An Indian Ocean Region shared by India and China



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by Rajeewa Jayaweera


Evidence that Cold War rivalries were extending to the Indian Ocean threatening the peace and security of its littoral states emerged when the USA secretly acquired the British Indian Ocean Territory (BIOT) of Diego Garcia as a military base moving its indigenous inhabitants to Mauritius. During the third conference of the Heads of State / Government of Non-Aligned countries held in Lusaka from 8 to 10 September 1970, Sri Lanka’s newly elected Prime Minister Mrs Sirima Bandaranaike proposed a new Foreign Policy initiative "the Indian Ocean as a Zone of Peace" (IOZOP) as a response. It was based on declaring the Indian Ocean a Zone of Peace though the more recognized form was for an Indian Ocean free of nuclear weapons. Her proposal was reflected in the summit’s final declaration.


"Declaration of the Indian Ocean as a Zone of Peace" was then included in the agenda of the 26th General Assembly in 1971. The resolution was adopted with 61 votes for, zero against and 55 abstentions. China voted in favour whereas USA, USSR, UK and France all abstained. The adopted Resolution 2832 (XXVI) called for the Indian Ocean with air space above and ocean floor within limits to be defined, to be designated as a zone of peace. It further called all nations to consider and respect the Indian Ocean as a Zone of Peace and to refrain from Power rivalries and competition enabling the exclusion of military bases and free of nuclear weapons. India’s attitude in view of its Friendship Treaty with USSR signed in 1971was lukewarm. An Ad Hoc Committee on the Indian Ocean was established during the 1972 General Assembly and tasked with the study of practical measures to achieve the objectives of the Declaration.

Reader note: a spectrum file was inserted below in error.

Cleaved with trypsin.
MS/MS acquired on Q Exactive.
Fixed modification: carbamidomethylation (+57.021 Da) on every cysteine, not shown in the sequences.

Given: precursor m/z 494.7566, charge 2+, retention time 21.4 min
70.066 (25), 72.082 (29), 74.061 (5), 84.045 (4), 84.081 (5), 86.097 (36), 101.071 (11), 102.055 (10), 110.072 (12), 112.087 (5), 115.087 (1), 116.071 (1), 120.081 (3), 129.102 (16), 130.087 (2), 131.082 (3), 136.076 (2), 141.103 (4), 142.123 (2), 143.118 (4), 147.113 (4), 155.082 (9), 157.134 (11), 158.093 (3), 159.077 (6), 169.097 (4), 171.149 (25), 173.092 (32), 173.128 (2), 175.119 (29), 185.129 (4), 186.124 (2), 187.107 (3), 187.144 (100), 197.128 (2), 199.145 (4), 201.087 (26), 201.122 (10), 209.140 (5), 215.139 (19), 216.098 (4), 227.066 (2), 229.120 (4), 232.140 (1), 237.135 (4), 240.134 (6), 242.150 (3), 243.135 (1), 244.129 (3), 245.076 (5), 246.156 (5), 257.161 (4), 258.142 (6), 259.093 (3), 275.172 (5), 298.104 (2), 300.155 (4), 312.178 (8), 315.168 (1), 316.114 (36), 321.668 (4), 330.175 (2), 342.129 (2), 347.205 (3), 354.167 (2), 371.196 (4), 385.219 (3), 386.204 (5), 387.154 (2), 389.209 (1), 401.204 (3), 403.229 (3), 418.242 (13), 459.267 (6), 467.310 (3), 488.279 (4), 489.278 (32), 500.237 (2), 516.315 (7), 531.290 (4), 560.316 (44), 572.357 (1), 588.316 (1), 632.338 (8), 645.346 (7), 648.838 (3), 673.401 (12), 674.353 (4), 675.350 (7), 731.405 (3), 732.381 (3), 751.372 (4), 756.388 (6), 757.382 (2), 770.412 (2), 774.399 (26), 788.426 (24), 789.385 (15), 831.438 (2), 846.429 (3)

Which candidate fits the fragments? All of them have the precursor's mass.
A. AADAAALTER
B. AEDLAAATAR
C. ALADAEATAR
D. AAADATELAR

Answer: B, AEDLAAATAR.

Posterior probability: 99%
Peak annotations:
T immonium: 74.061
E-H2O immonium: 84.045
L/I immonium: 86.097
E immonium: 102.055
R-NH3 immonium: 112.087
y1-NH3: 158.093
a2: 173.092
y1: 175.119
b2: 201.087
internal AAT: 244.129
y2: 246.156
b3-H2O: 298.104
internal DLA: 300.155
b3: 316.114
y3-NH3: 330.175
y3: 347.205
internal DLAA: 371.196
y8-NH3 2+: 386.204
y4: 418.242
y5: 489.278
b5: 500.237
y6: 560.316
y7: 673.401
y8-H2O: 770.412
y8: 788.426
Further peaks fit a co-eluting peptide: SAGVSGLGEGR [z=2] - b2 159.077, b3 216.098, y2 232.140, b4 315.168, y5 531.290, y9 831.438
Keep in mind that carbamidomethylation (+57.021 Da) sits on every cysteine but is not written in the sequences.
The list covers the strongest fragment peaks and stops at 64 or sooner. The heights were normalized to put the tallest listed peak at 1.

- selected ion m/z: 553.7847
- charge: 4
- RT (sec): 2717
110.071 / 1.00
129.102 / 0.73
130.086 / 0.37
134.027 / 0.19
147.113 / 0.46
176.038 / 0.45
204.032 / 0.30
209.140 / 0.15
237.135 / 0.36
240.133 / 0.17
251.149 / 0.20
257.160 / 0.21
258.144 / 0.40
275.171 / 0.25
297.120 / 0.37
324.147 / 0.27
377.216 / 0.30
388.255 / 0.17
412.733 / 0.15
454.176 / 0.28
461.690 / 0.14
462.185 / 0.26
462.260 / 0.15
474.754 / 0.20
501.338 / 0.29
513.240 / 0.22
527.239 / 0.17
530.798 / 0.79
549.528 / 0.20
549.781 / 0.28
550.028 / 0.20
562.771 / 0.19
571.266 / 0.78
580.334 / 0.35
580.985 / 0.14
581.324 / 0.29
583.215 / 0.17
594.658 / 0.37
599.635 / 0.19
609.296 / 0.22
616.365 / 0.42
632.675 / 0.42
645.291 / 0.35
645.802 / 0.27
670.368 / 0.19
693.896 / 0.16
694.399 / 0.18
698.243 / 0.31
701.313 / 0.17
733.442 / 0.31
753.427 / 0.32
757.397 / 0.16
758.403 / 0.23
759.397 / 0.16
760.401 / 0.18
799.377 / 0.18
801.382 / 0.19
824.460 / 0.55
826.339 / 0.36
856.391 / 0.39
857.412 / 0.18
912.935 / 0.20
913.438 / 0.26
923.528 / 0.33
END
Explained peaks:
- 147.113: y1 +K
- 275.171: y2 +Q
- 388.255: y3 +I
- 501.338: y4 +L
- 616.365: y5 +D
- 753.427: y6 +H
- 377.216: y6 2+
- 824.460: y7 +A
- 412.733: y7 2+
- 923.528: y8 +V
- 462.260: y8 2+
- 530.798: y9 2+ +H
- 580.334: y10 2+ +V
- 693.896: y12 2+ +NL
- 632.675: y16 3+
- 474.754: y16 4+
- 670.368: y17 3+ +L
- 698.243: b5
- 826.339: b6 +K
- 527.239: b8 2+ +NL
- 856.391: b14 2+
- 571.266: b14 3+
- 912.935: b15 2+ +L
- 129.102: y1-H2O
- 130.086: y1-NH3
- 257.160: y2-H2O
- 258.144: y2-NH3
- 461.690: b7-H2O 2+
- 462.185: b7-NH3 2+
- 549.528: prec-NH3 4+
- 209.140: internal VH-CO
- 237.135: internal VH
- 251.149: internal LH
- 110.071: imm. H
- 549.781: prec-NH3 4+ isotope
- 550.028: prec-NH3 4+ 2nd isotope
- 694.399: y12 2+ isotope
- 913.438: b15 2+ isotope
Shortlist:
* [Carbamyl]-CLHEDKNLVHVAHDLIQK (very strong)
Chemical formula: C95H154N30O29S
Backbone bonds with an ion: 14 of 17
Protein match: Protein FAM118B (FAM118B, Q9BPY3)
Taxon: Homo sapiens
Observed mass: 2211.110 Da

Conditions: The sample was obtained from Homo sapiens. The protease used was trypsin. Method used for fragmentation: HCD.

India exploded a nuclear device in 1974. Sri Lanka’s one time High Commissioner to India and subsequently Permanent Representative to the UN, Shirley Amarasinghe, commented "Sri Lanka did not want super powers to be replaced by a hegemonic littoral power". It prompted Pakistan to follow suit and commence the nuclear rivalry the Indian sub-continent. Though Sri Lanka followed a non-aligned foreign policy till 1977, it changed course after JR Jayewardene took over the reins of power. He followed a pro-western foreign policy and showed no interest in IOZOP. The disintegration of the USSR in 1991 made USA the unchallenged single superpower in the world. China meanwhile was well on its way towards economic prosperity. India after losing its ally and guarantor of security in 1991 opened its economy. The opening of their economies by the two most populous nations in the world with a combined market of nearly 3 billion consumers made western powers change their attitudes, policies and outlook towards both China and India.